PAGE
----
Receding Gums: Much More than an Aesthetic Problem
Are you starting to see more of your teeth along the gum line? Do your teeth appear to be “longer” than they were before? Are you experiencing sensitivity to hot and cold foods and beverages? These are all signs of gum recession and it is not a problem you should ignore. Many people think of receding gums as an aesthetic problem; however, when gum recession occurs, “pockets,” or gaps, form between the teeth and gum line, making it easy for disease-causing bacteria to build up. If left untreated, the supporting tissue and bone structures of the teeth can be severely damaged, and may ultimately result in tooth loss.
Gum recession (also called gingival recession) is the process in which the margin of the gum tissue that surrounds the teeth wears away, or pulls back, exposing more of the tooth, or the tooth’s root. Receding gums may be one of the first signs of gum disease. At first, you may not notice that your gums are receding, because the process is gradual. But, if you do notice that your gums are receding, you should make an appointment with your dentist as quickly as possible. There are treatments that can repair the gum and prevent further damage.
Why Do Gums Recede?
There are a number of factors that can cause your gums to recede, including:
- Periodontal disease: These are bacterial gum infections that destroy gum tissue and the supporting bone that holds your teeth in place.
- Genes: Some people may be genetically more susceptible to gum disease, regardless of how well they care for their teeth.
- Aggressive teeth brushing: If you brush your teeth too hard or in the wrong way, it can cause the enamel on your teeth to wear away and your gums to recede.
- Insufficient dental care: Inadequate brushing and flossing makes it easy for plaque to turn into tartar that can only be removed by a professional dental cleaning, and build up on and in between your teeth, causing gum recession.
- Hormonal changes: Fluctuations in female hormone levels can make gums more sensitive and more vulnerable to gum recession.
- Tobacco use: Tobacco users are more likely to have sticky plaque on their teeth that is difficult to remove, which can cause gum recession.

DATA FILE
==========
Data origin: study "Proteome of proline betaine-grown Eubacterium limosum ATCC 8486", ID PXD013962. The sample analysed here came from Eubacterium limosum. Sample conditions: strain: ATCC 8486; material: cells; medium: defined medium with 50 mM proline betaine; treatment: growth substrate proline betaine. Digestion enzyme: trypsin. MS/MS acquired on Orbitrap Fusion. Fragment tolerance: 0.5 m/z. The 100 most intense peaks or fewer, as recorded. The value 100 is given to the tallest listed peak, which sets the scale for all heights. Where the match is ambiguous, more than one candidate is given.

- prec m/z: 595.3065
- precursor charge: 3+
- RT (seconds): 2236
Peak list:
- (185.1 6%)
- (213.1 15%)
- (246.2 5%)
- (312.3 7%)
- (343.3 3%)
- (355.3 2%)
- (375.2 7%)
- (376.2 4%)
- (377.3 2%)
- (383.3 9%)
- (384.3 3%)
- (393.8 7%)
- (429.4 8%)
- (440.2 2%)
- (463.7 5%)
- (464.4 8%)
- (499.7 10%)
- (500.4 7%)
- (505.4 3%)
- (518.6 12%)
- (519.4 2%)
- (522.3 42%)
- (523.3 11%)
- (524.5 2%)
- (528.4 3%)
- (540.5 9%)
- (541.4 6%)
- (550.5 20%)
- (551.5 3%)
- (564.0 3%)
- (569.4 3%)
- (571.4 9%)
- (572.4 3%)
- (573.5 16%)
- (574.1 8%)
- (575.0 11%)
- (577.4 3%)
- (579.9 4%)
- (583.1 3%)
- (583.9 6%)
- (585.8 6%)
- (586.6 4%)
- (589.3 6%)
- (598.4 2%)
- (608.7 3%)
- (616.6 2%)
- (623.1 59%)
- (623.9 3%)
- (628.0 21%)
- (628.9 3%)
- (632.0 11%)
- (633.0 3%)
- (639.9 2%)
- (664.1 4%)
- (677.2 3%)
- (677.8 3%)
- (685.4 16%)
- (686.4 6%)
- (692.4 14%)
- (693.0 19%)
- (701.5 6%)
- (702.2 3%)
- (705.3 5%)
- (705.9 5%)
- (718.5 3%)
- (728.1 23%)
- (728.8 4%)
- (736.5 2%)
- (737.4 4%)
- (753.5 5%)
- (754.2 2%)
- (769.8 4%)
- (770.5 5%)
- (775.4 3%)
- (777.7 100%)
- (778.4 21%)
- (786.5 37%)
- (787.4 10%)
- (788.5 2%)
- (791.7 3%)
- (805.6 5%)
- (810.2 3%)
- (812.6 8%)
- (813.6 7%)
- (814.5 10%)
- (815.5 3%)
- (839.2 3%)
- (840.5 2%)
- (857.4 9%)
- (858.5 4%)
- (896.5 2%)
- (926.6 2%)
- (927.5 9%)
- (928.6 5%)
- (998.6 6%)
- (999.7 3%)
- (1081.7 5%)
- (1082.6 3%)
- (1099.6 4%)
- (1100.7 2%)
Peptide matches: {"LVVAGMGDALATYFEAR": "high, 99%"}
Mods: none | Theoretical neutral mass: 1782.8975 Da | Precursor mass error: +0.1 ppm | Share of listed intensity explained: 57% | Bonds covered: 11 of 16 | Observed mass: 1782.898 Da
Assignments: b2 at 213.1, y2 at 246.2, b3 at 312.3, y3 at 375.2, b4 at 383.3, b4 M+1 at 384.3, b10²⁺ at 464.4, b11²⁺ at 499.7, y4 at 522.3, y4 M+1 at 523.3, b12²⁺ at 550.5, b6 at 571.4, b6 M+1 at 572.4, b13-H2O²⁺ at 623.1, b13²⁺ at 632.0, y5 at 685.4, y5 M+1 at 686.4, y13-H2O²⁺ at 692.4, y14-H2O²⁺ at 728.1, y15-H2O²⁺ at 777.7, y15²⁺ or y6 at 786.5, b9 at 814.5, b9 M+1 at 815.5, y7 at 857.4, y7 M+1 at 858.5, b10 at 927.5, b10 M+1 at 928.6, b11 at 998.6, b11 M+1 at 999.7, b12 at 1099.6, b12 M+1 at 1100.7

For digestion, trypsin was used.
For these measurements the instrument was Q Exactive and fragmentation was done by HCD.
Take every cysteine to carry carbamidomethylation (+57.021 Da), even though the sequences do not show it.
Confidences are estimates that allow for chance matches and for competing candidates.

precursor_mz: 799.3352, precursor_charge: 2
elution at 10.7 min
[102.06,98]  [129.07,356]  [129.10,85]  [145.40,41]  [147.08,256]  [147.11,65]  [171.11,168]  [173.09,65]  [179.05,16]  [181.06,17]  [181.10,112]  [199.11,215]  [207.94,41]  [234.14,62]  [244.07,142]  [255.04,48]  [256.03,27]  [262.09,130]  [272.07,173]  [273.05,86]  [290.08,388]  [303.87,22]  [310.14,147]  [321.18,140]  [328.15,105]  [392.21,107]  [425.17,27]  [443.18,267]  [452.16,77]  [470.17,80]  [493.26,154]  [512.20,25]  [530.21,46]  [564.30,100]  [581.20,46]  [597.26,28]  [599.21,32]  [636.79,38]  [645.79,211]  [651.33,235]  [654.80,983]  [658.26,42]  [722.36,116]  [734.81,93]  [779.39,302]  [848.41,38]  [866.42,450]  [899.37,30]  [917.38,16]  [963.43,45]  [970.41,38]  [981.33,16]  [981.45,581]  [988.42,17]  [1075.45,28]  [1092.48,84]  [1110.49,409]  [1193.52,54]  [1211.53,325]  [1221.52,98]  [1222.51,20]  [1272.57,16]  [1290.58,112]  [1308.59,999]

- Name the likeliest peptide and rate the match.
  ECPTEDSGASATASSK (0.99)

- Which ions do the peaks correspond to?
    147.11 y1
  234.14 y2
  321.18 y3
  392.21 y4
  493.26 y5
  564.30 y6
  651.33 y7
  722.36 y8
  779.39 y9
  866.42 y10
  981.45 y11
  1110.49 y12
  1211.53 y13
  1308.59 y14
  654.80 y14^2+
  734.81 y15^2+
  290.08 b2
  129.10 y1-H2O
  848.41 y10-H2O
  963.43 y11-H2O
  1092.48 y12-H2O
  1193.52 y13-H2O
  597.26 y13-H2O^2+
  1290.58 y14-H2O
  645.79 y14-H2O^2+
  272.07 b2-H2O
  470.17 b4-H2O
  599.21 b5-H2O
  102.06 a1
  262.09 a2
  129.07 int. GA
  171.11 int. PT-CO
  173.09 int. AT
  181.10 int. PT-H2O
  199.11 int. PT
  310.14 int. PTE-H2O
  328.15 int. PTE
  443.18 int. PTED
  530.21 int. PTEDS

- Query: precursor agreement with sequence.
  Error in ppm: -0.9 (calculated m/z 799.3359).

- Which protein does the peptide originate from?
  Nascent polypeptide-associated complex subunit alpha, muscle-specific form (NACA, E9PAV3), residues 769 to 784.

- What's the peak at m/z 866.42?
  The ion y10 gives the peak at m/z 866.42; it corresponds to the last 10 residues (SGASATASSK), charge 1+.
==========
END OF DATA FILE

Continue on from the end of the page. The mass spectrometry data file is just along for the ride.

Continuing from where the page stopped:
- Grinding and clenching your teeth: Clenching or grinding your teeth can put too much force on the teeth, causing gums to recede.
- Crooked teeth or a misaligned bite: When teeth do not come together evenly, too much force can be placed on the gums and bone, allowing gums to recede.
- Body piercing of the lip or tongue: Jewelry can rub the gums and irritate them to the point that gum tissue is worn away.
Your dentist can determine which factors are responsible for your receding gums. Certain factors can be lessened, or even eliminated. Once those factors are addressed, your dentist may recommend other treatments to enhance and restore the appearance of your gums, as well as reduce your risk for tooth loss and other dental health problems.
Treatments for Receding Gums
If grinding is an issue, your dentist may prescribe a mouth guard for you to wear at night. Your dentist and dental hygienist can also perform a deep cleaning, using special tools in order to remove the plaque and tartar buildup on the roots where the gums are receding. This is a procedure known as root planing. A periodontist can perform a surgical procedure called gum grafting, where your own healthy gum tissue from the roof of your mouth is grafted to replace the missing gum tissue around your teeth. In severe cases of gum recession, the bone may be destroyed. Recent advances in dentistry allow the periodontist to conduct a surgical procedure where a regenerative material is placed in the area of bone loss to help regenerate the bone and tissue. The gum tissue is then secured in that area where one or more teeth may have been involved.
Your first line of defense is to visit your dentist at least once every 6 months for plaque removal and to then follow your dentist’s home care instructions. Learn more on the importance of dental health and schedule your appointment at The Schiff Dental Group.This is a paid partnership between The Schiff Dental Group and Philadelphia Magazine's City/Studio